TAIPEI, Taiwan — China’s so-called invisible man and presumed leader in waiting Xi Jinping shrugged off Western media speculation about a possible stroke, assassination attempt, a bitter internal power struggle and a host of other B-movie conspiracy theories when he made his first public appearance in two weeks today.
State-run Xinhua news agency ran a brief report saying Vice President Xi “arrived at China Agricultural University Saturday morning for activities marking this year’s National Science Popularization Day.”
As is often the case in the opaque world of Chinese politics, there was no mention of why he had been sidelined since his last public appearance on Sept. 1. Since then, the 59-year-old son of Communist Revolution royalty has canceled meetings with visiting US Secretary of State Hilary Clinton, along with dignitaries from Singapore and Russia.
The official explanation was that he had suffered a back injury and needed time to recuperate. Foreign Minister Yang Jiechi said Xi’s cancelation of the Clinton meeting should not raise “unnecessary speculation.”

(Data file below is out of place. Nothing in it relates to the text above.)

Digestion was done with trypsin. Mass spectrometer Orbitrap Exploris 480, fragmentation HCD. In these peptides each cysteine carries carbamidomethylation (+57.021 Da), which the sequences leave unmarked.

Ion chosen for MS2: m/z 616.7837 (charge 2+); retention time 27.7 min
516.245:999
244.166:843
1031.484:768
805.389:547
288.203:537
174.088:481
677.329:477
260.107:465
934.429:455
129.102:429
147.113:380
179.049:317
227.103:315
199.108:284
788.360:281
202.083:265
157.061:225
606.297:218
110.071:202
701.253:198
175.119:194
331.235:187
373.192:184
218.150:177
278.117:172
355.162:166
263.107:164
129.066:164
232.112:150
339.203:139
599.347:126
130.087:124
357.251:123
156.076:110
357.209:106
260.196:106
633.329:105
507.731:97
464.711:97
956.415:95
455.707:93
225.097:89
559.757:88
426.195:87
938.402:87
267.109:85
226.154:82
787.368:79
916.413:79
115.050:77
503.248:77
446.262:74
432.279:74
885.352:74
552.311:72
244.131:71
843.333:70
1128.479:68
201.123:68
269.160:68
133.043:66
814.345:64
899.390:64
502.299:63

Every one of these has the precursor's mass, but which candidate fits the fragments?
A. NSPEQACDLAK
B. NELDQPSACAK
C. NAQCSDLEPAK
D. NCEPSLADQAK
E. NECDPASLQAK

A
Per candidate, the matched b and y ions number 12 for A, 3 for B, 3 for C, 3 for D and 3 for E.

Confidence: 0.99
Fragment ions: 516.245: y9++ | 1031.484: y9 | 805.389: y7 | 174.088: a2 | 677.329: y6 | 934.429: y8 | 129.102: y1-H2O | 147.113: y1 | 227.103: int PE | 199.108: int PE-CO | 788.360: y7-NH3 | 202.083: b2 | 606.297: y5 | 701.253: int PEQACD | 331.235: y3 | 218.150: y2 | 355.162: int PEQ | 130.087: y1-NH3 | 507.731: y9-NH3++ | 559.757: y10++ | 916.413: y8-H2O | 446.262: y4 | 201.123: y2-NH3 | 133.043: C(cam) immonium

But unnecessary speculation was raised anyway, as foreign media began reporting on rumors (or perhaps starting them) that more sinister elements were at play.
“Chinese politics at the top is often like palace politics — typical of dynastic secrecy,” wrote Lo Shiu Hing, a Chinese political expert at the Hong Kong Institute of Education, in an email to GlobalPost.
“Journalists are prone to grasp any rumor so as to guess what happened with Xi,” Lo said. “Palace politics in China versus relatively more transparent politics in the US explains this strange situation. Also, political sensationalism can attract the world’s attention. Using rumors to report on Xi was a natural and an irresistible tendency.”